Greg Petsko has written a marvelous criticism of the decision by a university President to eliminate departments of French, Italian, Classics, Russian and Theater Arts. It's part of his regular column in Genome Biology. Read it at: An open letter to George M Philip, President of the State University of New York At Albany.
Several bloggers have discussed the letter.1 Petsko is defending a traditional liberal education that includes literature and language and I agree with the gist of what he is saying. However, I wish we could have more of a conversation about "liberal science" instead of always referring to "liberal arts." It's not enough to insist that every student be exposed to philosophy and literature—they must also be exposed to science or you can't say that they are getting a truly liberal education. And I'm not just talking about a token science course for humanities students called "Astronomy for Dummies."
But let's leave that conversation for another time. I want to discuss another issue. Here's what Petsko said,
Let's examine these and your other reasons in detail, because I think if one does, it becomes clear that the facts on which they are based have some important aspects that are not covered in your statement. First, the matter of enrollment. I'm sure that relatively few students take classes in these subjects nowadays, just as you say. There wouldn't have been many in my day, either, if universities hadn't required students to take a distribution of courses in many different parts of the academy: humanities, social sciences, the fine arts, the physical and natural sciences, and to attain minimal proficiency in at least one foreign language. You see, the reason that humanities classes have low enrollment is not because students these days are clamoring for more relevant courses; it's because administrators like you, and spineless faculty, have stopped setting distribution requirements and started allowing students to choose their own academic programs - something I feel is a complete abrogation of the duty of university faculty as teachers and mentors. You could fix the enrollment problem tomorrow by instituting a mandatory core curriculum that included a wide range of courses.My university is run by spineless faculty who think that we should structure the university according to what the students want to take. We are evolving into a university that promotes a wide range of options and degrees that have no major focus of study. This is all in the names of "breadth," "diversity," and "interdisciplinary." It's the smörgåsbord approach to education.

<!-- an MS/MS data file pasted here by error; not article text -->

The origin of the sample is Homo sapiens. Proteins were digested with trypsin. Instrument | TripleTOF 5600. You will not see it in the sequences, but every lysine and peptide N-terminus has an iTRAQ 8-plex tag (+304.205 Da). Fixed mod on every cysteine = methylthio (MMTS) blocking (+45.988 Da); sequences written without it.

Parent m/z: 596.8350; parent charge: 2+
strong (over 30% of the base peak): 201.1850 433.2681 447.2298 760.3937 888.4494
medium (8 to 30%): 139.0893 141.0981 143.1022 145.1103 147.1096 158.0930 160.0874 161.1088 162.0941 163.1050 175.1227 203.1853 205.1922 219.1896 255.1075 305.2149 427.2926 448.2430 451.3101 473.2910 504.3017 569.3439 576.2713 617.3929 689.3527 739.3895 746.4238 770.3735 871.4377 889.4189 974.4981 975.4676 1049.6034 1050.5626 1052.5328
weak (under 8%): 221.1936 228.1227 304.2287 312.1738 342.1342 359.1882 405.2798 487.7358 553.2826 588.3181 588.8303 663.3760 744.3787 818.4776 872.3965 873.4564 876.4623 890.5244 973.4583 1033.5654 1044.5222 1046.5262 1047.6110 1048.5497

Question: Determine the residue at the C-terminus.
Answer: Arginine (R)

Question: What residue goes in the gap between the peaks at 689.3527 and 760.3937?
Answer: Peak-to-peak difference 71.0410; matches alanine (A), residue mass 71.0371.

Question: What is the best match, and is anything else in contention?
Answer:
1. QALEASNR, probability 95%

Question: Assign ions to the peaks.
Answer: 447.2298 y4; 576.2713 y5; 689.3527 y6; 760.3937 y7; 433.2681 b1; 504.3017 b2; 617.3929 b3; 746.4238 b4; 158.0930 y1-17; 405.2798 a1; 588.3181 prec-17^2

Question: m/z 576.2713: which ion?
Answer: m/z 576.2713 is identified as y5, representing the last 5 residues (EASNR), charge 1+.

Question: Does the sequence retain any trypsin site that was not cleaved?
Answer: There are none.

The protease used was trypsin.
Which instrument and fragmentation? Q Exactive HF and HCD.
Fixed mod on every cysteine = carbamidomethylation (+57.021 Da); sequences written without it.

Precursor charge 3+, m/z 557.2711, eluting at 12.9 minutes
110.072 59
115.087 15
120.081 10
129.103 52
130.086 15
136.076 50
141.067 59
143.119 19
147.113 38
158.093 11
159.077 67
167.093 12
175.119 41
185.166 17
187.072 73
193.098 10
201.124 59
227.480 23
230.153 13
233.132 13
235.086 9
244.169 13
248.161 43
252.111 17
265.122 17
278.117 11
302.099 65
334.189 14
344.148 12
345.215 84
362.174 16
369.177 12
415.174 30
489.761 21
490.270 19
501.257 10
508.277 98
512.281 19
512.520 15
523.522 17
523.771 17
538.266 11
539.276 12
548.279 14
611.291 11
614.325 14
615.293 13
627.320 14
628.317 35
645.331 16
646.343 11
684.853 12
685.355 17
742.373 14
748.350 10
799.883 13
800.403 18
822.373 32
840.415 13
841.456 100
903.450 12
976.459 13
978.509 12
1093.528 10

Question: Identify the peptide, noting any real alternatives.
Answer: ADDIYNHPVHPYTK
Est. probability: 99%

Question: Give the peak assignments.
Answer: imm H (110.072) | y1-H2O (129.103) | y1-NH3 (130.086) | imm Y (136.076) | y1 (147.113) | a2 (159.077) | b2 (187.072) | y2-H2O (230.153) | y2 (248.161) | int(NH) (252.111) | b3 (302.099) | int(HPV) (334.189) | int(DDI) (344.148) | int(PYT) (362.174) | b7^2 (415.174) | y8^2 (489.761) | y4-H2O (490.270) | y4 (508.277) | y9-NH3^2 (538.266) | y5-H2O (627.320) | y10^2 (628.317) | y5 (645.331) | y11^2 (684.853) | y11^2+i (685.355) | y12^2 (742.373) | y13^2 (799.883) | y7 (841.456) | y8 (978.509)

Young people haven't, for the most part, yet attained the wisdom to have that kind of freedom without making poor decisions. In fact, without wisdom, it's hard for most people.
The problem with Petsko's analysis is that the very faculty he assumes to possess the "wisdom" to set curricula are the ones promoting student choice and abrogating responsibility—at least at the University of Toronto.
So, here's the question: Should universities be mandating required courses in order to assure a minimal standard of liberal education or should we be allowing students to choose whatever courses they are interested in taking?2
1. John Pierot [Knowing Ways] thinks that humanities represent a different way of knowing. Jerry Coyne also has a humanities background [Keeping the humanities alive].
2. Knowing full well that some students will often choose courses on the basis to expected grades rather than interest.